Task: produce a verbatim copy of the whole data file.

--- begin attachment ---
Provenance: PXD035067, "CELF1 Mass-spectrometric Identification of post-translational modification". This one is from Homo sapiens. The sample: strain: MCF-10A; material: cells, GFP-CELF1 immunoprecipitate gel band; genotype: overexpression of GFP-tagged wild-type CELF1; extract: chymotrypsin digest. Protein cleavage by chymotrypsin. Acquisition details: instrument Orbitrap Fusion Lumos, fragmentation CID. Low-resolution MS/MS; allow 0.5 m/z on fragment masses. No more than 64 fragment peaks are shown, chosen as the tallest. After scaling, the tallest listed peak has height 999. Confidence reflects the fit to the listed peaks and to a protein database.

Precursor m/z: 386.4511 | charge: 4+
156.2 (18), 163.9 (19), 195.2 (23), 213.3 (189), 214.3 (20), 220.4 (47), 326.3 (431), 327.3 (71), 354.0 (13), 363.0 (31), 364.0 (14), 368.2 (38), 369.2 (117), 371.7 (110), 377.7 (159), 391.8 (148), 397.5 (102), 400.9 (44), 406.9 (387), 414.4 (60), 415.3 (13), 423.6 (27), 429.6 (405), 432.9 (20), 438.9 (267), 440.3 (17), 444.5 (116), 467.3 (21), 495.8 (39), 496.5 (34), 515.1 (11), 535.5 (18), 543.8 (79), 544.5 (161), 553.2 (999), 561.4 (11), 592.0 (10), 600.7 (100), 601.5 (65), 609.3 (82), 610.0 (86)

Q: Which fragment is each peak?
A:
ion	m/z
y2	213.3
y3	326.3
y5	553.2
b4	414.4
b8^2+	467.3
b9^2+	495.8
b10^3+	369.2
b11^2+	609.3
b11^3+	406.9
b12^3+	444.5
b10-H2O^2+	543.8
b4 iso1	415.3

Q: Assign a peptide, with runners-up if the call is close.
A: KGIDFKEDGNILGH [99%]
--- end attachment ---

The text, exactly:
Provenance: PXD035067, "CELF1 Mass-spectrometric Identification of post-translational modification". This one is from Homo sapiens. The sample: strain: MCF-10A; material: cells, GFP-CELF1 immunoprecipitate gel band; genotype: overexpression of GFP-tagged wild-type CELF1; extract: chymotrypsin digest. Protein cleavage by chymotrypsin. Acquisition details: instrument Orbitrap Fusion Lumos, fragmentation CID. Low-resolution MS/MS; allow 0.5 m/z on fragment masses. No more than 64 fragment peaks are shown, chosen as the tallest. After scaling, the tallest listed peak has height 999. Confidence reflects the fit to the listed peaks and to a protein database.

Precursor m/z: 386.4511 | charge: 4+
156.2 (18), 163.9 (19), 195.2 (23), 213.3 (189), 214.3 (20), 220.4 (47), 326.3 (431), 327.3 (71), 354.0 (13), 363.0 (31), 364.0 (14), 368.2 (38), 369.2 (117), 371.7 (110), 377.7 (159), 391.8 (148), 397.5 (102), 400.9 (44), 406.9 (387), 414.4 (60), 415.3 (13), 423.6 (27), 429.6 (405), 432.9 (20), 438.9 (267), 440.3 (17), 444.5 (116), 467.3 (21), 495.8 (39), 496.5 (34), 515.1 (11), 535.5 (18), 543.8 (79), 544.5 (161), 553.2 (999), 561.4 (11), 592.0 (10), 600.7 (100), 601.5 (65), 609.3 (82), 610.0 (86)

Q: Which fragment is each peak?
A:
ion	m/z
y2	213.3
y3	326.3
y5	553.2
b4	414.4
b8^2+	467.3
b9^2+	495.8
b10^3+	369.2
b11^2+	609.3
b11^3+	406.9
b12^3+	444.5
b10-H2O^2+	543.8
b4 iso1	415.3

Q: Assign a peptide, with runners-up if the call is close.
A: KGIDFKEDGNILGH [99%]